Robinson also repeatedly mentioned the Pomona Dining staff’s 2013 unionization as an example of positive socialism and worker organizing.

Following the debate, Mitchell and Robinson maintained strong opinions about their opponent’s viewpoints.

“We were talking at cross-purposes,” Mitchell said. “Nathan was saying that basically every country that has ever identified itself as socialist was not. He had this idea of anarchical socialism, and I was focusing on the real world examples of socialism.”

On the reverse, Robinson criticized Mitchell’s ideas.

“I found my opponent’s views to be atrocious and morally reprehensible,” Robinson said. “The kind of society that he would build is one that no one who has just a basic moral functioning should ever want to live in. This ideology is going to drive humanity into the abyss.”

The speakers took student questions, which focused on topics such as differences between capitalist and socialist approaches to climate change, along with connections between colonialism, capitalism, and slavery.

On climate change, Mitchell declined to opine, stating that it wasn’t his area of expertise. Robinson attacked this response.

“If it were up to [right-wing politicians], this is what you’d hear a lot: ‘It’s not my issue; I don’t know; who knows?’ And then they do nothing,” he said. “I don’t think any of us can afford to talk that way anymore. . .This is clearly a crisis of unregulated capitalism.”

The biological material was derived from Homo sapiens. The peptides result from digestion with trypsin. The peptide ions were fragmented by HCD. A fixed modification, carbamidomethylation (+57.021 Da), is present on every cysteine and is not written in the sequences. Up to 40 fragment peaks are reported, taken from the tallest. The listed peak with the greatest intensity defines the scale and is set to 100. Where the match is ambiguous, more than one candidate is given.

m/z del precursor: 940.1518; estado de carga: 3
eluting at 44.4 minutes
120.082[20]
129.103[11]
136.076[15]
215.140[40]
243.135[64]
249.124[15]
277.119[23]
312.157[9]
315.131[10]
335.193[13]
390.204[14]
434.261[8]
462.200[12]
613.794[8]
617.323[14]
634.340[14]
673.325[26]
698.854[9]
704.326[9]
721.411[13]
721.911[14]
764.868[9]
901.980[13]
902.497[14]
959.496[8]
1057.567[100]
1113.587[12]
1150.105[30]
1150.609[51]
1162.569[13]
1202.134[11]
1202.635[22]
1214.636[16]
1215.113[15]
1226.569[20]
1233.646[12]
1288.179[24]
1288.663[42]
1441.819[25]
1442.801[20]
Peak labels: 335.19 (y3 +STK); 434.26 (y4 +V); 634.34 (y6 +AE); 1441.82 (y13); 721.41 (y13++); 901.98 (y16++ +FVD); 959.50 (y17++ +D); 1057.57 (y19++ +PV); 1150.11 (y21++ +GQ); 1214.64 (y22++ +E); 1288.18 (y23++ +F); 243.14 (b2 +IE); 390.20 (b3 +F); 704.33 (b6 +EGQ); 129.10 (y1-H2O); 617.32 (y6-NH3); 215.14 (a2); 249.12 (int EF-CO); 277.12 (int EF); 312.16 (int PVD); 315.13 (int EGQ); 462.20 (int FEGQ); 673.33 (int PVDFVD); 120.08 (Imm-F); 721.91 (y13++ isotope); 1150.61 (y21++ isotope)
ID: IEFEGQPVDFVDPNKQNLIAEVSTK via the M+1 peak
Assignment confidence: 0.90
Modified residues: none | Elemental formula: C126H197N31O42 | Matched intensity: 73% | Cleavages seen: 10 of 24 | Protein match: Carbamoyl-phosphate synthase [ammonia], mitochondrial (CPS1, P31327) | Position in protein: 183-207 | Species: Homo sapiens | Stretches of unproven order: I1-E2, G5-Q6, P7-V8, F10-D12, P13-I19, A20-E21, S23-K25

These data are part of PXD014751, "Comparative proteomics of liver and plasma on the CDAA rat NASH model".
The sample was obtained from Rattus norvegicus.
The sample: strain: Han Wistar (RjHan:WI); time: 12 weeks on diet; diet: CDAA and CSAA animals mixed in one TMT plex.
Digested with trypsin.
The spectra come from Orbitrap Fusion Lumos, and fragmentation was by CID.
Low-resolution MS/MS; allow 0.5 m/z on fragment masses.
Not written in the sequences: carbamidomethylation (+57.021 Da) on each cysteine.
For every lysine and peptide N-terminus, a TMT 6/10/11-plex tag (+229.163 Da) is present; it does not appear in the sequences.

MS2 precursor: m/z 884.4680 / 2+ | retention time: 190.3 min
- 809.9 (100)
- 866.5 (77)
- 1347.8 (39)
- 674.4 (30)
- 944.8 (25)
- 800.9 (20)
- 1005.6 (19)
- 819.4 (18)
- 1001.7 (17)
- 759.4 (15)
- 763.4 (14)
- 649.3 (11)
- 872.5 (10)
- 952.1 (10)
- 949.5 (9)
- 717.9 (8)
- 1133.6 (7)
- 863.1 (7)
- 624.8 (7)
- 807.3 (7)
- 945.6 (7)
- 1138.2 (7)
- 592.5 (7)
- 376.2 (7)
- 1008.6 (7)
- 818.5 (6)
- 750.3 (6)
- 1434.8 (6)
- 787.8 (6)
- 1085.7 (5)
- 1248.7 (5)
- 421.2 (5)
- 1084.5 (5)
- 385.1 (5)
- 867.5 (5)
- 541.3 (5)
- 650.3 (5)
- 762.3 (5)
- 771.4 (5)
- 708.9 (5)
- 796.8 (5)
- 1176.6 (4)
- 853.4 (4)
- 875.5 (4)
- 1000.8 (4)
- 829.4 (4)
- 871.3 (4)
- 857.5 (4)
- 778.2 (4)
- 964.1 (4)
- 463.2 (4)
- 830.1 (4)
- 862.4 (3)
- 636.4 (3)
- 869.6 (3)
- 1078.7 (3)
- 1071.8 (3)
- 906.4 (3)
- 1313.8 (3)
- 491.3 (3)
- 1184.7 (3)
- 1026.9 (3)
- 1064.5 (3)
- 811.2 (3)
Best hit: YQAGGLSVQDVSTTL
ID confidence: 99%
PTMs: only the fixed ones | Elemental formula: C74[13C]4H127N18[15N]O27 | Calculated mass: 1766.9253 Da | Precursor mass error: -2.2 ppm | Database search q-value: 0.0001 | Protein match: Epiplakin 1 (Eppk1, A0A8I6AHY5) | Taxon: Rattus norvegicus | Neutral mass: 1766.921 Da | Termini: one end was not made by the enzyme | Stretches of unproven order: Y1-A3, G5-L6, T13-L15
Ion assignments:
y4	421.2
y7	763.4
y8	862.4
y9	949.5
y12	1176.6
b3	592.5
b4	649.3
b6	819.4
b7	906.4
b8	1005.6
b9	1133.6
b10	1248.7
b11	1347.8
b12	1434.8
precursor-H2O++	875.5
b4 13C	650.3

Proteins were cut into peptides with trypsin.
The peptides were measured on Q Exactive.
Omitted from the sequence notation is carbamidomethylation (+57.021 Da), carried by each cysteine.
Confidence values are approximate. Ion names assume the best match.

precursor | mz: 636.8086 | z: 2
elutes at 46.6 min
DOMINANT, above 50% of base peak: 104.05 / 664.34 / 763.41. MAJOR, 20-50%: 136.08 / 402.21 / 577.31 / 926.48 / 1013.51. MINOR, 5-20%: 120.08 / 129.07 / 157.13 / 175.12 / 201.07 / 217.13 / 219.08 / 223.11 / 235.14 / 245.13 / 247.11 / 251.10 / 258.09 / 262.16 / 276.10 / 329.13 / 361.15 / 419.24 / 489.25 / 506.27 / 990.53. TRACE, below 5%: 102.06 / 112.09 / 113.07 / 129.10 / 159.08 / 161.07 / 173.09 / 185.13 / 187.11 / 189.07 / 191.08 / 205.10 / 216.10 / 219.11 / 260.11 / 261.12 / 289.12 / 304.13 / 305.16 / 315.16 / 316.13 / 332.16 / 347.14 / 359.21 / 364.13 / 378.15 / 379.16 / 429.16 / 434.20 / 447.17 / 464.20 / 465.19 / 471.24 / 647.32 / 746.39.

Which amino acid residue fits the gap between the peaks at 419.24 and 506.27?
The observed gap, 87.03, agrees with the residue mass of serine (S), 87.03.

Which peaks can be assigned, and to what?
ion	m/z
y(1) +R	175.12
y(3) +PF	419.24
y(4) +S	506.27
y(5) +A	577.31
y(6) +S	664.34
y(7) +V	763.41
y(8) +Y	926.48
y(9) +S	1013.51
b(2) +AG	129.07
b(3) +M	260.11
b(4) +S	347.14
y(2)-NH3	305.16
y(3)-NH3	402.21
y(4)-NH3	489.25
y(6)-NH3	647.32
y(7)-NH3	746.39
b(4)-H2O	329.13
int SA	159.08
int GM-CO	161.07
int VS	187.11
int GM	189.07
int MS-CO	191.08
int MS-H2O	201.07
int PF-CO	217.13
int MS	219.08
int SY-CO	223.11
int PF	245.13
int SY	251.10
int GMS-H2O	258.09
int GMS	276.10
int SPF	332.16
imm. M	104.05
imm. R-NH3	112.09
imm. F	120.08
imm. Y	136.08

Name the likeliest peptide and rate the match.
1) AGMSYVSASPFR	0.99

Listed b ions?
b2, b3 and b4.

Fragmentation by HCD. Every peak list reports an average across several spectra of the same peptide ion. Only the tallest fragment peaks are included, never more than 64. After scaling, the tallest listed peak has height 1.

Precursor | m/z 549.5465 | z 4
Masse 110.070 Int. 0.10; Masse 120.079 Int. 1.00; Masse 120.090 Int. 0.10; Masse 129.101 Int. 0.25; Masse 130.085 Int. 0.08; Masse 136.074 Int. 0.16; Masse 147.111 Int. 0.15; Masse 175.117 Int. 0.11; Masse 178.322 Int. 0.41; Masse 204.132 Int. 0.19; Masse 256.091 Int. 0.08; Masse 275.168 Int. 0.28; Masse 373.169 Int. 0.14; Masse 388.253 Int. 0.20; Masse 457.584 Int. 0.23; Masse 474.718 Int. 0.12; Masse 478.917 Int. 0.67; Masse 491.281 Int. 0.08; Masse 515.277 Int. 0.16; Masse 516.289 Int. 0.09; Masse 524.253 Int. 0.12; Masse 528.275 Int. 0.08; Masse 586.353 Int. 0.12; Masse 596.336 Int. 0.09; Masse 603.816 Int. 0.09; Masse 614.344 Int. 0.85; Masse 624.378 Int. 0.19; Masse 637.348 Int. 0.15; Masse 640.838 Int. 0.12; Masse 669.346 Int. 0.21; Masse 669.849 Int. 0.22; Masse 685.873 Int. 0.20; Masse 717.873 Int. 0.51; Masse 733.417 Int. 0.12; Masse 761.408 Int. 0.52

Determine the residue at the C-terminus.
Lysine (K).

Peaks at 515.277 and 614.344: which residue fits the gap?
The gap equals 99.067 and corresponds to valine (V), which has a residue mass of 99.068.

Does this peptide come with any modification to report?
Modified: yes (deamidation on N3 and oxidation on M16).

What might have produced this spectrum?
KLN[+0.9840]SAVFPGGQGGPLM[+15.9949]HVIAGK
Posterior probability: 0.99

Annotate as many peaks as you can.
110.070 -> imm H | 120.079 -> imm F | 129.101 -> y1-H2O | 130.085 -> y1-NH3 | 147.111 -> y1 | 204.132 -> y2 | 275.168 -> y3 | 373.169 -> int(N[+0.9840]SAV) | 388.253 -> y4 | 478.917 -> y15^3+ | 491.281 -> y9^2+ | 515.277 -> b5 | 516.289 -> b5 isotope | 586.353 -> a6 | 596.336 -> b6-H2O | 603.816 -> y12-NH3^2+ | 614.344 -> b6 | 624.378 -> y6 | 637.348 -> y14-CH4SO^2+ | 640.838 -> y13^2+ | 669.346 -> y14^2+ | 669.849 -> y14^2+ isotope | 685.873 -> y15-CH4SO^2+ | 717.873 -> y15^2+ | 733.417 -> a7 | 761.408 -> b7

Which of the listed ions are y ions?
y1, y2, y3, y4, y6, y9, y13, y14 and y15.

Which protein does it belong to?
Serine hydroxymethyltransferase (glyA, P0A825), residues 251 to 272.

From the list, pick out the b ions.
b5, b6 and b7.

Robinson spoke passionately and appeared frustrated at many of Mitchell’s points, rapidly taking notes and rifling through his papers. Mitchell presented a mostly calm demeanor, only occasionally becoming more agitated. Robinson said afterwards that it was his first debate.

Following the debate, a group of about 20 students flocked to Robinson, while only a few approached Mitchell. While students responded with enthusiasm to Robinson’s points, they reacted with frustration to Mitchell’s argument.

“When I saw the debate’s poster, Mitchell seemed far more qualified and experienced, and I feared it would be a very unequal debate,” Daniel Savin PO ’22 said. “On the night, however, Robinson clearly emerged victorious, and if anything, it was a mismatch in his favor. Mitchell was unconvincing. Robinson was sensible and pragmatic.”

Attendee Ivette Fernandez PO ’19 concurred. “Robinson came a lot more prepared than Mitchell from a holistic perspective,” she said. “Mitchell came from strictly economics, while Robinson considered the entire well-being of the nation.”

PSU committee members said they considered the debate a success.

“When we came up with the questions, we were thinking about how to highlight differences between these ideologies to help people learn,” said Anam Mehta PO ’21, one of the event organizers. “It was definitely more geared towards learning than winning.”

Sharma added: “It was a very productive conversation. A lot of people who talk about these terms a lot don’t really know what they mean in practice, so I think this was a great learning experience for all.”